The gear we have listed was produced in an eco-friendly way. That means that the process required less water, chemicals and CO2. Furthermore, eco-friendly products are made from recycled or natural resources, such as hemp and organic cotton, as well as bioplastics. Our trusted brand Vaude’s Green Shape label also claims to ensure fair wages and good working conditions.

Get Familiar With Your Gear At Home

Getting familiar with your camping gear out in the wild at night time can be a very frustrating activity. I’d recommend you to check all your gear out at home in a familiar space with the lights turned on. And if you happen to have a garden or some space in the living room – why not inaugurate your gear in a setting where it’s not that annoying when your tent collapses like a house of cards, because you have made a beginner’s mistake…

Set up your tent, get used to all the poles and connection points. While you are at it, get that smooth sleeping bag out, practise rolling it up and putting it back in it’s bag (man, I used to struggle with this as a kid!)

Test out all your electronics, make sure your lanterns work and that your head lamps are all systems go. Being stuck in the dark in the wild is great for star gazing but terrible for food cooking.

Waiting until you’re out in the wild to try out your gear is a rookie mistake. 😉

Plan Meals Ahead of Time

cooking outside in the wild

Cooking food outdoors can become a tedious task if you don’t prepare well enough. Although I love canned beans, eating them every night is going a bit overboard.

Some simple preparation can go a long way. The best way to simplify your camping meals is to plan what you’re going to eat ahead of time.

Ask yourself these 3 questions:

  • How many meals will I need?
  • How many people will eat?
  • How much space do I have?

Once you’ve answered those questions, you can begin prepping the base ingredients, such as boiling rice etc. Especially if you rely on a camping cooker, this will save you a lot of time and gas. When you are actually at camp, all you will have to focus on is heating your pre-cooked food up, adding fresh veggies and spices and flame grilling the fish or meat over the fire.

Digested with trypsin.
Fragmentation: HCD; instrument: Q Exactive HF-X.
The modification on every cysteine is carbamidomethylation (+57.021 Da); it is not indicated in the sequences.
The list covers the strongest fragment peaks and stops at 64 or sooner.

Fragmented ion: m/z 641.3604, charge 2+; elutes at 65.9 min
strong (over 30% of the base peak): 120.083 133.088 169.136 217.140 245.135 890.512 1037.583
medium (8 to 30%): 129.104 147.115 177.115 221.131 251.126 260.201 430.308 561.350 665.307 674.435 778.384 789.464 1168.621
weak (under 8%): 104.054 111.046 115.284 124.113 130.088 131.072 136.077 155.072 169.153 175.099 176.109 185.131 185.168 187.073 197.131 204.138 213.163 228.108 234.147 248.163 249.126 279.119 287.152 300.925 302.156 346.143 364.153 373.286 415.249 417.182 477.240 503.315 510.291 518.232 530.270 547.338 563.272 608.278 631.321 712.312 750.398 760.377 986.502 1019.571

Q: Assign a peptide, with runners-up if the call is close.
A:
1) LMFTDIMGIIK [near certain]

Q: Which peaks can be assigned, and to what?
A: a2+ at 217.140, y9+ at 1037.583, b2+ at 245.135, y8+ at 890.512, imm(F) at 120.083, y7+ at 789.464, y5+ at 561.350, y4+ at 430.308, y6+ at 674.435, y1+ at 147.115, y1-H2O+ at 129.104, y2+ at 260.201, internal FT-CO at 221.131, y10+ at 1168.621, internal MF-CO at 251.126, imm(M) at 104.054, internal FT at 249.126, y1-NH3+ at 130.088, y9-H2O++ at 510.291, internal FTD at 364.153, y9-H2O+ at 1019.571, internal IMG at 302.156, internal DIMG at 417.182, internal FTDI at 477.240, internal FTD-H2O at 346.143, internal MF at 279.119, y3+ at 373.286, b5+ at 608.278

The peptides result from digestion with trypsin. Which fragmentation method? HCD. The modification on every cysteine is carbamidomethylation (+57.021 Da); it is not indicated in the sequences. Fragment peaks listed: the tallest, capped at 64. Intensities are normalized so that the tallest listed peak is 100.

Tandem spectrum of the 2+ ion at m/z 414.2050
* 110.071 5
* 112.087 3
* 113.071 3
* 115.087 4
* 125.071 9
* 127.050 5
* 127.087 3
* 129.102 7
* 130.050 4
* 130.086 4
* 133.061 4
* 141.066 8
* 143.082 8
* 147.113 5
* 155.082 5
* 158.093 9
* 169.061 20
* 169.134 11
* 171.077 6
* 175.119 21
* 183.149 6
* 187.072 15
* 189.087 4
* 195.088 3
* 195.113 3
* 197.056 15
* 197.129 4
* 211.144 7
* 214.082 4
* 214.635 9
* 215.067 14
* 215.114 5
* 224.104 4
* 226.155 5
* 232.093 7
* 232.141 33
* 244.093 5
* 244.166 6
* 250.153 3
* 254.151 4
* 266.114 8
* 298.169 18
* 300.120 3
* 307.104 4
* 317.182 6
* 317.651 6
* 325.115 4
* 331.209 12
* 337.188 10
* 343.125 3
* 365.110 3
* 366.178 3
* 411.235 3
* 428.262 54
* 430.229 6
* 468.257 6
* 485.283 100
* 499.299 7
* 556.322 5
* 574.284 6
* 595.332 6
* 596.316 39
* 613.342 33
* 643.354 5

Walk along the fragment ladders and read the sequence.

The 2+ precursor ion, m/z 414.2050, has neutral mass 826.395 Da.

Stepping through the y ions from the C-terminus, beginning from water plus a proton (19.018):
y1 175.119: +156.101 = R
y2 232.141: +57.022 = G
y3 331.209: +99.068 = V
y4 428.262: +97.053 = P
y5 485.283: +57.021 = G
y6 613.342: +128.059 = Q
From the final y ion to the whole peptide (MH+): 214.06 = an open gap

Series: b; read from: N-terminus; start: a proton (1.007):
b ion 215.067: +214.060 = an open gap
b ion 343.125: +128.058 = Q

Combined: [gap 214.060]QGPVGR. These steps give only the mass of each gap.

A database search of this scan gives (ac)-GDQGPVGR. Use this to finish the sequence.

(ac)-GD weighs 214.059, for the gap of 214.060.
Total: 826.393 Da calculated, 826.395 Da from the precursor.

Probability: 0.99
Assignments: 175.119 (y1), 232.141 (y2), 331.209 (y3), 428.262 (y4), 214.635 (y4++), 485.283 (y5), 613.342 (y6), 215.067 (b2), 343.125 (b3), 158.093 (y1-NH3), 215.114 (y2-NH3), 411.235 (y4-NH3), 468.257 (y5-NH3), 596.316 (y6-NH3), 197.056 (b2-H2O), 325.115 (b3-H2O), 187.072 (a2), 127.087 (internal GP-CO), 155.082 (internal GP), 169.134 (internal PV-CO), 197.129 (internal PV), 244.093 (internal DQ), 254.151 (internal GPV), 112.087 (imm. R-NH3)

For longer treks and budget trips you should focus more on canned food. From baked beans to spaghetthi in tomato sauce, there’s something for every taste. Pep it up with spices and some fresh ingredients you purchase along the way. With a little bit of creativity and talent, you’ll dine like a king or queen.

Packing The Right Clothes

Always pack according to the weather. If you know it will be raining make sure to bring a rain jacket and perhaps even an umbrella. Leoni and myself always pack quite minimalistic, but we do recommend you to bring more clothes if you are unsure about the weather. Trust us, we have made the mistakes so you don’t have to repeat them.

Pay Attention To Weather Forecasts

Use our handy weather forecasting widget to help you understand the weather in your area. Once you have found your camping location, click on the map to get the weather forecast.

10 Essential Tips for Campers

put light in tent

1. Create a makeshift lantern

Secure a lamp onto a jug of water to create a makeshift lantern. This will fill your entire tent with light.

easy filter coffee

2. Make easy filter coffee

Put coffee into a filter holder, use dental floss to tie it closed. You can now use the package like a tea bag, simply dip into hot water.


3. Protect your matches

Put all your matches into a plastic container to keep them dry and secure. Then glue sandpaper to the lid and you have yourself a giant match lighter.


4. Keep mosquitoes away

Did you know that sage is a natural mosquito repellent? Place a bunch of the erb’ on your campfire to keep away all those mozzies.

waterproof tent

5. Waterproof your tent

Waterproofing is simple. Purchase a can of silicone sealant, then spray your tent from top to bottom, left to right. Don’t forget the zippers.

wood ash

6. Forgot your toothpaste?

Forgot your toothpaste at home? No worries, just take some ash from your fire and rub it on your teeth. Wood ash contains potassium hydroxide, which reacts with the oils and plaque in your mouth to create a soapy substance.

colourful sticker

7. Color code your tent poles

Color coding each of your tent poles can help a lot if you arrive at your campsite by night. Simply place a colorful sticker on each of your poles so you know what fits in where.

lantern lights

8. Lantern lights

Some campsites do not allow fires. If this is the case, bring some paper bags, the ones you get at bakeries. Put some sand inside to weigh them down, then place some tea lights inside. Make a circle of these around your tent for a beautiful cosy atmosphere.

tuna tin

9. Tuna tin tea warmer – Say that again 😉

A minimalistic way to boil/warm your tea. Poke some holes into the bottom of your empty tuna tin. Then place a lit fire lighter inside and voilà, you now you have the perfect tuna tin tea warmer.

newspaper fish

10. Newspaper fish

Instead of using tin foil to cook your fish., soak newspaper in water. Then wrap the fish up and place the parcel over the fire. It will take a bit longer, but your fish will end up steamed and afterwards you can burn the paper – #leavenotrace.